Parkes: Hundreds of companies have been using the “#AloneTogether” creative assets developed by MTV and the ViacomCBS entertainment and youth brands, including Google, WarnerMedia, Verizon Media, NBCUniversal, Snapchat and Target. Across ViacomCBS, there have been more than 31,700 linear spots that have aired globally across all platforms. On social, there have been nearly 11,000 posts resulting in more than 450 million video views and more than a billion impressions. In a study from the MTV Insights team, 64 percent of people who are familiar with “#AloneTogether” say they took an action as a result of our campaign.
Sherman: And Kevin, “Seize the Awkward” is just launching its new COVID-specific work. What kind of feedback are you hoping to see?
Brady: Those of us in advertising have become masters of finding various ways to illustrate the impact of our work. Our case studies are filled with references to millions of impressions. But when it comes to mental health in a time of crisis, we don’t need just exposure—we need action. We need people to feel empowered to take a chance and reach out to a friend if they suspect that person may be struggling. This metric happens one person at a time in one vital conversation after the other.
To encourage this interaction, we didn’t want to lecture or to create overly earnest work that would fall on deaf ears. Instead, we spoke in the language of music videos, GIFs, illustrations and TikTok stars, and we spoke in a positive and colorful way. So far, all indications show that our campaign seems to be connecting with our target audience.
Sherman: Giannina, what is your sense of how your followers are feeling right now?
Gibelli: People care a lot—they want us to all do our part. Some people are misinformed, some are afraid, but everyone wants this to be a thing of the past.
Sherman: Social media, Zoom calls, group chats—more than ever, we’re relying on our screens to stay connected. How can the industry use digital tools in the right way to ensure we are fostering positive connections?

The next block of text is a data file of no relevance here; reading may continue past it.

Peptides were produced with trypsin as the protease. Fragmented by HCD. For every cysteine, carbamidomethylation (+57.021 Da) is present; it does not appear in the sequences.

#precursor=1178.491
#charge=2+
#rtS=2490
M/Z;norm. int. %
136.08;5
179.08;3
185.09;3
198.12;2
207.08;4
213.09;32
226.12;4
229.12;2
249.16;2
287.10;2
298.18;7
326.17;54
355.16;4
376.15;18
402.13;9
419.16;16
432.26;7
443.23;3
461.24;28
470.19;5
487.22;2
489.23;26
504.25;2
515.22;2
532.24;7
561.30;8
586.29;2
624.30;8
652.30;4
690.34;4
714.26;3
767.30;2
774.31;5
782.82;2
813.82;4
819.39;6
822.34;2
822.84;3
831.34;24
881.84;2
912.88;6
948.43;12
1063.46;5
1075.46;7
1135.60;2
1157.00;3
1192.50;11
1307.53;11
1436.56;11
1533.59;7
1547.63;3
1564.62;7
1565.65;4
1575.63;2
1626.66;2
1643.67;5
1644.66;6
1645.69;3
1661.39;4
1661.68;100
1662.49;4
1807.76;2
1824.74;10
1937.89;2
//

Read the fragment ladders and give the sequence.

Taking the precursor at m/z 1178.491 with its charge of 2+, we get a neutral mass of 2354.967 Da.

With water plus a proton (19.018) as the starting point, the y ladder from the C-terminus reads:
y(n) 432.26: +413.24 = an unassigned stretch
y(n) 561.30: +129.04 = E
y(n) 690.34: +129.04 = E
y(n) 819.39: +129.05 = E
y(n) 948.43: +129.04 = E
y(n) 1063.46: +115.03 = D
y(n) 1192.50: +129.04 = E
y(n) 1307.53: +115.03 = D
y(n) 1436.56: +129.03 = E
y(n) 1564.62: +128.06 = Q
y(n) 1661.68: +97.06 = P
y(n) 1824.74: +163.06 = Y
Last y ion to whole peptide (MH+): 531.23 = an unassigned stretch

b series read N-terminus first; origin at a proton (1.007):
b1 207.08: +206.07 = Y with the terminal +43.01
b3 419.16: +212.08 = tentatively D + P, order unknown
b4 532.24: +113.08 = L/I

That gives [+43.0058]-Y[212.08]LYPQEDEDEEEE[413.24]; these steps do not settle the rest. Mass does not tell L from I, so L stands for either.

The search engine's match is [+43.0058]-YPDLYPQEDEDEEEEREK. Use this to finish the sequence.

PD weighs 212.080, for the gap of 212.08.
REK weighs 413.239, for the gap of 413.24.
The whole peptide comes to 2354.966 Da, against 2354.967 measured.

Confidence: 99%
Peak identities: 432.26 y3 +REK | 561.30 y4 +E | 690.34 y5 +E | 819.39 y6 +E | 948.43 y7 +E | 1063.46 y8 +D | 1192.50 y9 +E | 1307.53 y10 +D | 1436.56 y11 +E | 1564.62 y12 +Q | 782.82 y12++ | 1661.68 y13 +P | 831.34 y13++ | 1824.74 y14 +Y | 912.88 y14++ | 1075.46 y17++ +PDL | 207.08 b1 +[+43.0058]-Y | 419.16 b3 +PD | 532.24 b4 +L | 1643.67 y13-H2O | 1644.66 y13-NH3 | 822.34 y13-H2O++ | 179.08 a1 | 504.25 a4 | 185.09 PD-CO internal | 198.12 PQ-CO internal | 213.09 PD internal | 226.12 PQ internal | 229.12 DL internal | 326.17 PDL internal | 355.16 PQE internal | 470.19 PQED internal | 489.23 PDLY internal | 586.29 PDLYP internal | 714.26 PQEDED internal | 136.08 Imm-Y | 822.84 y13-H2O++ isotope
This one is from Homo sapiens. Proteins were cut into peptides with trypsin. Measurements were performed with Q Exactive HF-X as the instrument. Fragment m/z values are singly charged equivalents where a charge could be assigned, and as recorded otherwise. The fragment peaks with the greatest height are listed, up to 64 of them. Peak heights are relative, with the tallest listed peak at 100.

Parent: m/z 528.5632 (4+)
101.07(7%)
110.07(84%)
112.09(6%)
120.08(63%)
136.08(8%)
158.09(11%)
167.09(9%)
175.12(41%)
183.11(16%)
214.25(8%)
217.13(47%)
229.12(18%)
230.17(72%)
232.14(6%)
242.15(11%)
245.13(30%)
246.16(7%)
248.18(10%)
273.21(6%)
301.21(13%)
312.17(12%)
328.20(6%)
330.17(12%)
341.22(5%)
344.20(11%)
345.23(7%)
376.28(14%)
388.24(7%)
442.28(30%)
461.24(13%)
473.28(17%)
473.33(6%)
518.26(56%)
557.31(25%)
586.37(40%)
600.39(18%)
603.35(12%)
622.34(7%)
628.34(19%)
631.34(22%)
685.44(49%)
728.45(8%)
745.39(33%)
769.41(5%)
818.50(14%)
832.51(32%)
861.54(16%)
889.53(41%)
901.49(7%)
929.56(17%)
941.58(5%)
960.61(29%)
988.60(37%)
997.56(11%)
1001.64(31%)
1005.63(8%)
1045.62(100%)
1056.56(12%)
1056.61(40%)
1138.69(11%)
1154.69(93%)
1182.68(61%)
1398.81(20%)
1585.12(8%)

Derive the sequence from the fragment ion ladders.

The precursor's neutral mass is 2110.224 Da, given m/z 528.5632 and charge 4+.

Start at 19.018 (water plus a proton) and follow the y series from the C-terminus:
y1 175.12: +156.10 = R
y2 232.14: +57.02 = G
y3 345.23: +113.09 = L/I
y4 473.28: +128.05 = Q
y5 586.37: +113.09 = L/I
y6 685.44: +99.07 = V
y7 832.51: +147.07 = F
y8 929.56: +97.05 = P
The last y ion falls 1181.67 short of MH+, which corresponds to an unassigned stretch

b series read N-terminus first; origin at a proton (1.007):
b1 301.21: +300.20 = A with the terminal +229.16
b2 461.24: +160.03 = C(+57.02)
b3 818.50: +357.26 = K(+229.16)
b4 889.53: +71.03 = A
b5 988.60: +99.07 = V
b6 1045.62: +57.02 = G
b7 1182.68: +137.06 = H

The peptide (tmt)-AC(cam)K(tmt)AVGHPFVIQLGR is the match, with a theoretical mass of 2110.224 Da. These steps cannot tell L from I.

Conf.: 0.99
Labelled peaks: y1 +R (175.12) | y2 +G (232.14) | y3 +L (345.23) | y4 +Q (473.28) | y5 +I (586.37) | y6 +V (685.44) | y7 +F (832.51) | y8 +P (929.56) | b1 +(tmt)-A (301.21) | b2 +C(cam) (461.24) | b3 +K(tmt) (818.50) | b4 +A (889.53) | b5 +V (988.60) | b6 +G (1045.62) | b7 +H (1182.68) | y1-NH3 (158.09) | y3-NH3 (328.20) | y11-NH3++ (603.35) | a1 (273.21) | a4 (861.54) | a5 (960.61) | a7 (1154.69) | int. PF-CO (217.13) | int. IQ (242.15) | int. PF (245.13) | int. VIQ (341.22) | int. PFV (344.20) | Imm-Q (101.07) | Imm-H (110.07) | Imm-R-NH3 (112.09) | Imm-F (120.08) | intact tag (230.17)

Parkes: With “#AloneTogether,” our teams are constantly looking to connect our fans and followers to talent and each other at a time when people feel so far apart. We look at the communities we have across Instagram, Facebook, Twitter, Twitch, and tailor our approach accordingly. MTV’s Instagram Live jam sessions give fans a live performance each week with artist covers and Q&A. Our Wednesday Music Festivals on Twitch provide an outlet for those missing out on postponed shows with friends, and daily threads on Twitter provide direct, one-on-one engagement with followers looking for a pick-me-up.
Brady: Digital platforms are often used to show our best sides, but we can use digital platforms as vehicles to connect when we’re not feeling our best.
With “Seize the Awkward,” we wanted to let people know that, even though it can sometimes feel awkward, reaching out to a friend in need is incredibly important. So we created a number of ways to break the ice on the platforms our audience communicates on. For example, we created 47 unique GIFs and stickers that can be sent in a text or DM to break the ice, and we created a song that can be shared with friends via streaming platforms. Our music video then goes a step further and emulates the many ways to reach out to a friend and the positive effect it can have.
These are just some of the ways our industry can have a radical impact—our industry should encourage positive, productive interactions and make way for real, honest conversations, especially when it comes to mental health.
Sherman: That sounds like the perfect note to end on. This is going to be such an important issue now and in the coming months, but it’s so inspiring to see so many brilliant, thoughtful people stepping up to help however they can.